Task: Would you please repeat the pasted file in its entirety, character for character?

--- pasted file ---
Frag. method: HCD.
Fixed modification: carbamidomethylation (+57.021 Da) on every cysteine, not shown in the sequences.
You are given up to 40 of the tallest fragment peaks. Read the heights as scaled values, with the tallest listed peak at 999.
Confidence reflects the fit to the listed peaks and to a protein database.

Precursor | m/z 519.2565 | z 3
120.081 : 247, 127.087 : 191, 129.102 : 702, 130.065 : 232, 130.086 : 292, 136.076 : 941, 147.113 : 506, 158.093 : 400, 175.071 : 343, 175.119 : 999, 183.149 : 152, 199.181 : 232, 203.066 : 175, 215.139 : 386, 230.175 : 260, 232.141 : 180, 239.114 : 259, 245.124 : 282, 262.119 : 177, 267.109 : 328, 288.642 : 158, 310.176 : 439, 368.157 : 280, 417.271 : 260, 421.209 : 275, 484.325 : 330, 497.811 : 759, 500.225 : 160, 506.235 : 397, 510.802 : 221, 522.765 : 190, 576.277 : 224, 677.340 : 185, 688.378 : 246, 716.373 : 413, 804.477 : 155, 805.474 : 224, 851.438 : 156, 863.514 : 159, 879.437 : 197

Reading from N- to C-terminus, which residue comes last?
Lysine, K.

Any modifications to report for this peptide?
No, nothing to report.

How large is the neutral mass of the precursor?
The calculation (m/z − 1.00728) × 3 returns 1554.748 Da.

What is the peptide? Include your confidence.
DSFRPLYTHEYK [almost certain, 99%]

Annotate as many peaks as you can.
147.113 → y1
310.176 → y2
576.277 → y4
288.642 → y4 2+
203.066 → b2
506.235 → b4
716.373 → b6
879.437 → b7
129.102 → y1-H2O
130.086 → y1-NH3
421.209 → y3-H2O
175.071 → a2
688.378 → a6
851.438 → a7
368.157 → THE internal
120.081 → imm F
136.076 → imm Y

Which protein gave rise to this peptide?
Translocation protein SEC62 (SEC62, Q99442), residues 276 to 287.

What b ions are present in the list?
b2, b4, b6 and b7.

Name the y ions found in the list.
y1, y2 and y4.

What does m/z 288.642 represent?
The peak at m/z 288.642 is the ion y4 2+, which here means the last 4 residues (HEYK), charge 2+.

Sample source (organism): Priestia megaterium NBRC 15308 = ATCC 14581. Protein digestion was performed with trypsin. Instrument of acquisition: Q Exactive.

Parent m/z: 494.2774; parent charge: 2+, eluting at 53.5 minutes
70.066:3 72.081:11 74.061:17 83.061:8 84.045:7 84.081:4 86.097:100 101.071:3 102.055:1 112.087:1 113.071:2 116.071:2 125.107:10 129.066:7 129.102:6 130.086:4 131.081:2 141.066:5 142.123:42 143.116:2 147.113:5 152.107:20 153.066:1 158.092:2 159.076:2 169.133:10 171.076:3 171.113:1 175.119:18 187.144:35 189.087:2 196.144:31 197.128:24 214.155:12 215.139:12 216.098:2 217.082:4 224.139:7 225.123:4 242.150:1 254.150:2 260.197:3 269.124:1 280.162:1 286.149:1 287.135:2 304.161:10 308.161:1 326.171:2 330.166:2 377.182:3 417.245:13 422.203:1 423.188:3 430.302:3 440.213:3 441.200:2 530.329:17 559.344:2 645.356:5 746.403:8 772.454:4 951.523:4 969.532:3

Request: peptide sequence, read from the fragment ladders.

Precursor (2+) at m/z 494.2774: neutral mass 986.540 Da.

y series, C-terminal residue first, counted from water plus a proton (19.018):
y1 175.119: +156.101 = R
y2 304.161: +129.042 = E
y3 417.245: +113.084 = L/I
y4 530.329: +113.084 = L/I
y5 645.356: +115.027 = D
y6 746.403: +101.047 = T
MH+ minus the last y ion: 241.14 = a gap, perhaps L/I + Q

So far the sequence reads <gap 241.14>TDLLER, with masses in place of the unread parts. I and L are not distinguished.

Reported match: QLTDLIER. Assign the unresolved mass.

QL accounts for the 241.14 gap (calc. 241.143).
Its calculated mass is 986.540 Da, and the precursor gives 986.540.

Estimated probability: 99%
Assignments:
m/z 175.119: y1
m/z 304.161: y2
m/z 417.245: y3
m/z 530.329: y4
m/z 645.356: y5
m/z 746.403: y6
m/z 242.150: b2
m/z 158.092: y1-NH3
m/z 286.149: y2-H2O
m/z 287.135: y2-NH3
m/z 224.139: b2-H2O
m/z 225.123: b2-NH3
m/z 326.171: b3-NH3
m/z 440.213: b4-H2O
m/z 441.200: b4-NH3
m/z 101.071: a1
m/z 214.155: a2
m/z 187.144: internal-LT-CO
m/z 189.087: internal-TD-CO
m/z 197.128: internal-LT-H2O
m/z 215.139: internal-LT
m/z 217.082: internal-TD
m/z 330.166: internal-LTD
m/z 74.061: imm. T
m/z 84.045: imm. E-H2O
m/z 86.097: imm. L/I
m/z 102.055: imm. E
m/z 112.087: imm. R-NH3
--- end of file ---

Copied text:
Frag. method: HCD.
Fixed modification: carbamidomethylation (+57.021 Da) on every cysteine, not shown in the sequences.
You are given up to 40 of the tallest fragment peaks. Read the heights as scaled values, with the tallest listed peak at 999.
Confidence reflects the fit to the listed peaks and to a protein database.

Precursor | m/z 519.2565 | z 3
120.081 : 247, 127.087 : 191, 129.102 : 702, 130.065 : 232, 130.086 : 292, 136.076 : 941, 147.113 : 506, 158.093 : 400, 175.071 : 343, 175.119 : 999, 183.149 : 152, 199.181 : 232, 203.066 : 175, 215.139 : 386, 230.175 : 260, 232.141 : 180, 239.114 : 259, 245.124 : 282, 262.119 : 177, 267.109 : 328, 288.642 : 158, 310.176 : 439, 368.157 : 280, 417.271 : 260, 421.209 : 275, 484.325 : 330, 497.811 : 759, 500.225 : 160, 506.235 : 397, 510.802 : 221, 522.765 : 190, 576.277 : 224, 677.340 : 185, 688.378 : 246, 716.373 : 413, 804.477 : 155, 805.474 : 224, 851.438 : 156, 863.514 : 159, 879.437 : 197

Reading from N- to C-terminus, which residue comes last?
Lysine, K.

Any modifications to report for this peptide?
No, nothing to report.

How large is the neutral mass of the precursor?
The calculation (m/z − 1.00728) × 3 returns 1554.748 Da.

What is the peptide? Include your confidence.
DSFRPLYTHEYK [almost certain, 99%]

Annotate as many peaks as you can.
147.113 → y1
310.176 → y2
576.277 → y4
288.642 → y4 2+
203.066 → b2
506.235 → b4
716.373 → b6
879.437 → b7
129.102 → y1-H2O
130.086 → y1-NH3
421.209 → y3-H2O
175.071 → a2
688.378 → a6
851.438 → a7
368.157 → THE internal
120.081 → imm F
136.076 → imm Y

Which protein gave rise to this peptide?
Translocation protein SEC62 (SEC62, Q99442), residues 276 to 287.

What b ions are present in the list?
b2, b4, b6 and b7.

Name the y ions found in the list.
y1, y2 and y4.

What does m/z 288.642 represent?
The peak at m/z 288.642 is the ion y4 2+, which here means the last 4 residues (HEYK), charge 2+.

Sample source (organism): Priestia megaterium NBRC 15308 = ATCC 14581. Protein digestion was performed with trypsin. Instrument of acquisition: Q Exactive.

Parent m/z: 494.2774; parent charge: 2+, eluting at 53.5 minutes
70.066:3 72.081:11 74.061:17 83.061:8 84.045:7 84.081:4 86.097:100 101.071:3 102.055:1 112.087:1 113.071:2 116.071:2 125.107:10 129.066:7 129.102:6 130.086:4 131.081:2 141.066:5 142.123:42 143.116:2 147.113:5 152.107:20 153.066:1 158.092:2 159.076:2 169.133:10 171.076:3 171.113:1 175.119:18 187.144:35 189.087:2 196.144:31 197.128:24 214.155:12 215.139:12 216.098:2 217.082:4 224.139:7 225.123:4 242.150:1 254.150:2 260.197:3 269.124:1 280.162:1 286.149:1 287.135:2 304.161:10 308.161:1 326.171:2 330.166:2 377.182:3 417.245:13 422.203:1 423.188:3 430.302:3 440.213:3 441.200:2 530.329:17 559.344:2 645.356:5 746.403:8 772.454:4 951.523:4 969.532:3

Request: peptide sequence, read from the fragment ladders.

Precursor (2+) at m/z 494.2774: neutral mass 986.540 Da.

y series, C-terminal residue first, counted from water plus a proton (19.018):
y1 175.119: +156.101 = R
y2 304.161: +129.042 = E
y3 417.245: +113.084 = L/I
y4 530.329: +113.084 = L/I
y5 645.356: +115.027 = D
y6 746.403: +101.047 = T
MH+ minus the last y ion: 241.14 = a gap, perhaps L/I + Q

So far the sequence reads <gap 241.14>TDLLER, with masses in place of the unread parts. I and L are not distinguished.

Reported match: QLTDLIER. Assign the unresolved mass.

QL accounts for the 241.14 gap (calc. 241.143).
Its calculated mass is 986.540 Da, and the precursor gives 986.540.

Estimated probability: 99%
Assignments:
m/z 175.119: y1
m/z 304.161: y2
m/z 417.245: y3
m/z 530.329: y4
m/z 645.356: y5
m/z 746.403: y6
m/z 242.150: b2
m/z 158.092: y1-NH3
m/z 286.149: y2-H2O
m/z 287.135: y2-NH3
m/z 224.139: b2-H2O
m/z 225.123: b2-NH3
m/z 326.171: b3-NH3
m/z 440.213: b4-H2O
m/z 441.200: b4-NH3
m/z 101.071: a1
m/z 214.155: a2
m/z 187.144: internal-LT-CO
m/z 189.087: internal-TD-CO
m/z 197.128: internal-LT-H2O
m/z 215.139: internal-LT
m/z 217.082: internal-TD
m/z 330.166: internal-LTD
m/z 74.061: imm. T
m/z 84.045: imm. E-H2O
m/z 86.097: imm. L/I
m/z 102.055: imm. E
m/z 112.087: imm. R-NH3